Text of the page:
LULUBI

country of a people who probably originated in southern Kurdistan; the form of the name is identical in both Sumerian and Akkadian, namely Lulubi and Lulubum respectively.

 

LULUBI, country of a people who probably originated in southern Kurdistan; the form of the name is identical in both Sumerian and Akkadian, namely Lulubi and Lulubum respectively (for the various spellings see Klengel, 1965, p. 350; Edzard, Farber, and Sollberger, 1977, p. 111). The Early Dynastic Listof Geographical Names [LGN]from Abū Ṣalābīḫ (third millennium BCE) has Lulubuna, which is identified by Frayne (1992, p. 61) with the city of Luluban in Old Akkadian texts from Gasur (near modern Kirkuk, Iraq). He locates this city in modern Ḥalabjah (southwest of Lake Zeribor). Apart from the above-mentioned form, there is also a shorter form of this ethnonym from the second millennium BCE onwards, namely Lullu, Lullim (for spellings and variants see Fincke, 1993, pp. 190-193, s.v. N/Lull(e); Nashef, 1982, pp. 188 f.; Parpola, 1970, pp. 228 f.).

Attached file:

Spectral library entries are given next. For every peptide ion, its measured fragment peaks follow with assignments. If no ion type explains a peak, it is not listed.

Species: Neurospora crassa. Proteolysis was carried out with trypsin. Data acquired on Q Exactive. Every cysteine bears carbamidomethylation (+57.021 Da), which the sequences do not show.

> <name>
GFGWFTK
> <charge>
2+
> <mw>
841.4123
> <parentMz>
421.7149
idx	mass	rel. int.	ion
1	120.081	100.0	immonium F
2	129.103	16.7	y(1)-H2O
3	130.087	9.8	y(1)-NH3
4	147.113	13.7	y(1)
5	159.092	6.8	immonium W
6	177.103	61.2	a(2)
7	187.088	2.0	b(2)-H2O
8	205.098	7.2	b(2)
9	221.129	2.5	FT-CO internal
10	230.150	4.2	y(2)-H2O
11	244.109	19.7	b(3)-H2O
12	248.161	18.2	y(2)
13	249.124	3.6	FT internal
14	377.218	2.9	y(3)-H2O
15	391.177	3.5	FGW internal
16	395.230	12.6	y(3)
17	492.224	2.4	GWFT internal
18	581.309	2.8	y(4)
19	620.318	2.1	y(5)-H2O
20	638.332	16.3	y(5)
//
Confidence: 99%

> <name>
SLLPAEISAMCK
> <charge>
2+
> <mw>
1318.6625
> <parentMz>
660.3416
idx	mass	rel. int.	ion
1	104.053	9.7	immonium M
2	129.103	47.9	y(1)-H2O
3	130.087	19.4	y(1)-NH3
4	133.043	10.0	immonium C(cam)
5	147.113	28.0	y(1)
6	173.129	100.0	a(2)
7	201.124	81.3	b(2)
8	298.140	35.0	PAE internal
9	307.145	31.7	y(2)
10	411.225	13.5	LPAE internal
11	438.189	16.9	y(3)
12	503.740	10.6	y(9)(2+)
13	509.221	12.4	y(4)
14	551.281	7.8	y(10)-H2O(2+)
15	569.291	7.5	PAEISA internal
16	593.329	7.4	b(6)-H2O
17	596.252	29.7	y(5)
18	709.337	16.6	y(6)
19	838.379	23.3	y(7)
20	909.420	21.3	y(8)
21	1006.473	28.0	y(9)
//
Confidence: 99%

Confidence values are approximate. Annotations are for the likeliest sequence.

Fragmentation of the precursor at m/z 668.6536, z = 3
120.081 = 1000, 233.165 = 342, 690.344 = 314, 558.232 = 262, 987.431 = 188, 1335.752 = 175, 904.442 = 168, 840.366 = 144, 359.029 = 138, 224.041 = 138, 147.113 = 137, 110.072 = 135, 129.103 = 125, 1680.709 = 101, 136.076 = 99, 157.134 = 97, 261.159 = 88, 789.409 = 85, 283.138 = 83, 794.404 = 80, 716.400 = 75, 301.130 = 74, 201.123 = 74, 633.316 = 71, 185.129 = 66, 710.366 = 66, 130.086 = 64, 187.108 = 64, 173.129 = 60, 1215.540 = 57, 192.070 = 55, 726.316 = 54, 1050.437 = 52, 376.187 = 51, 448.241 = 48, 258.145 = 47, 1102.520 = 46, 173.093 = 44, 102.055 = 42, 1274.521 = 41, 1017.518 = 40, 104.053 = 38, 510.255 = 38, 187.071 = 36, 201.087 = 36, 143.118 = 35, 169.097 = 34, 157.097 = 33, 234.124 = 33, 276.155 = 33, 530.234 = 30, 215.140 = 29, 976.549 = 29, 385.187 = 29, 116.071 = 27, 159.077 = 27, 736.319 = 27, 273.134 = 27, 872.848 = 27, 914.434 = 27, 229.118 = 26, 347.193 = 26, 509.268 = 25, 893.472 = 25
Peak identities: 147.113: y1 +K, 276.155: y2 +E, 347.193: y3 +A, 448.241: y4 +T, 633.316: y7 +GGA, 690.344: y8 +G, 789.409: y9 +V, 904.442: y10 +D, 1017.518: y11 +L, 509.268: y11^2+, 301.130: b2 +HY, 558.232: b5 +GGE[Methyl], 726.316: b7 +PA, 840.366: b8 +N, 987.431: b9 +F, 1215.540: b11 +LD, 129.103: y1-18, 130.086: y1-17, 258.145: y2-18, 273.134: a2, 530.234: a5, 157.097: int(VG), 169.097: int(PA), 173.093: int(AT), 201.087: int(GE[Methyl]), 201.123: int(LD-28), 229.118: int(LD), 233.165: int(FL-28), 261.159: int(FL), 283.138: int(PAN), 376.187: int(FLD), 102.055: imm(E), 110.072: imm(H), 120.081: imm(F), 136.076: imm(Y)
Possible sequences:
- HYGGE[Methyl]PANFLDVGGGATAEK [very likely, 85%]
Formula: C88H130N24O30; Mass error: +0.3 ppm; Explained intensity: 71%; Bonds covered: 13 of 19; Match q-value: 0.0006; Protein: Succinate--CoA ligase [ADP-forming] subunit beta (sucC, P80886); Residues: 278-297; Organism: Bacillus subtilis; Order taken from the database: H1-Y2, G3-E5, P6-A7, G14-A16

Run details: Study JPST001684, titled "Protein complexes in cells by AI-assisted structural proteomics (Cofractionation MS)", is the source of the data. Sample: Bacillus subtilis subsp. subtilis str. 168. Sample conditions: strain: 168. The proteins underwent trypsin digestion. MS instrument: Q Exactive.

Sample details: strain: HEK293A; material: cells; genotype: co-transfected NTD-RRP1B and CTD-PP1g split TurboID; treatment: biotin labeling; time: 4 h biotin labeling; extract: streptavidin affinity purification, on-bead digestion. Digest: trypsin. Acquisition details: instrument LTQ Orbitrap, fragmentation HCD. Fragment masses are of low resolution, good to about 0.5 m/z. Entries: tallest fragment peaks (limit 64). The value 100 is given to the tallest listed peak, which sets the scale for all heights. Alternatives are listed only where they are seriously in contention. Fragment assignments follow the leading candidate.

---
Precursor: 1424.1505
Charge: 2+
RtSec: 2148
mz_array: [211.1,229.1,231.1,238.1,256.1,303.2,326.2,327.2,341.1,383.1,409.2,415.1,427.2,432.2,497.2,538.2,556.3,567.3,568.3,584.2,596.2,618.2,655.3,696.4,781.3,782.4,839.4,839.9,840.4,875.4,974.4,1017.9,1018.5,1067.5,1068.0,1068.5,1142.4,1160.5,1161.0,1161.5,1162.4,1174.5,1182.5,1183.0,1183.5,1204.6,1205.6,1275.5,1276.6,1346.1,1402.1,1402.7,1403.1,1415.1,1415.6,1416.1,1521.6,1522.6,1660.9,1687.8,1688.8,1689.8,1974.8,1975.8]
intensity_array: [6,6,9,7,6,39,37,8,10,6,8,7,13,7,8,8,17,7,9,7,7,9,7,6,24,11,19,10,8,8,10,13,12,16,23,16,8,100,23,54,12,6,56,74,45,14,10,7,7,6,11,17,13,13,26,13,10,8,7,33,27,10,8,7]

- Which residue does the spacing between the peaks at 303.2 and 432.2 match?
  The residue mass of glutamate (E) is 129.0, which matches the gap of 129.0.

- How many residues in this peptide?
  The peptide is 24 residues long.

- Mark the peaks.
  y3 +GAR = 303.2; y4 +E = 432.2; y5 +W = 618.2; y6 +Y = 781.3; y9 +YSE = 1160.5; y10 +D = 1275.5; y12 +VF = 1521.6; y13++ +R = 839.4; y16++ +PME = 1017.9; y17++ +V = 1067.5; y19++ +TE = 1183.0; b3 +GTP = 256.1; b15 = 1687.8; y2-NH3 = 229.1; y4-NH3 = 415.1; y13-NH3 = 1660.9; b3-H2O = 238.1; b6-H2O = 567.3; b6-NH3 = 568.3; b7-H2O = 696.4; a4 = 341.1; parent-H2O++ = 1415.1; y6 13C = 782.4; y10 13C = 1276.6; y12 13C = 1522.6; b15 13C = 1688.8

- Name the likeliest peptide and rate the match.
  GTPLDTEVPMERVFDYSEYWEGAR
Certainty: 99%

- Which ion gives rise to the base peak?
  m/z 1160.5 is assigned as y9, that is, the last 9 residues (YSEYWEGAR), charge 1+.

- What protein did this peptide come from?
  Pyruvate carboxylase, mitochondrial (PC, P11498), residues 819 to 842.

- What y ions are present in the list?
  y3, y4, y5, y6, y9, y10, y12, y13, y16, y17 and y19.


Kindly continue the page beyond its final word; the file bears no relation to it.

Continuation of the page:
Speiser (1930, pp. 90 f.) and Klengel (1965, p. 357) follow Hüsing in asserting that the Lullubian language was related to Elamite. Their only argument is that <bi> of the ethnonym (whose function, if any, eludes us) is identical with the animate plural marker /p/ in Elamite. On a purely descriptive level, the segmentation of the ethnonym into Lullu- and -bi is defensible, in view of the synchronic occurrences of forms with and without the second component. However, the second component is spelled, not only with <b>, but also with <m>. There is no evidence that this alternating second component has the same function as the above-mentioned /p/ marker in Elamite. There is no evidence that the Lullubians, who inhabited part of modern Kurdistan, are the ancestors of the modern Lurs, who dwell further south (in Luristan, pace Speiser, 1930, pp. 95 f.).

It is impossible to indicate the boundaries of the land of the Lullubians. The heart of their country is thought to be the valley of Šahrzor (district of Solaymāniya). In the third millennium BCE the abodes of the Lullubians are still delimitable to some extent.

The only description of Lullubum, albeit partial, is found in the “Sargon Geography,” which goes back to an Old Babylonian, if not an earlier, tradition. It is located between Uruna (LGN Uranu[?]; see Frayne, 1992, p. 76) and Ṣinu (location unknown; see Horowitz, 1998, pp. 76 ff. ad no. 68, line 12). The land of Lulumî is identified in the first millennium BCE with the region of Zamua (cf., e.g., Winckler, 1889,II, p. 8, line 11).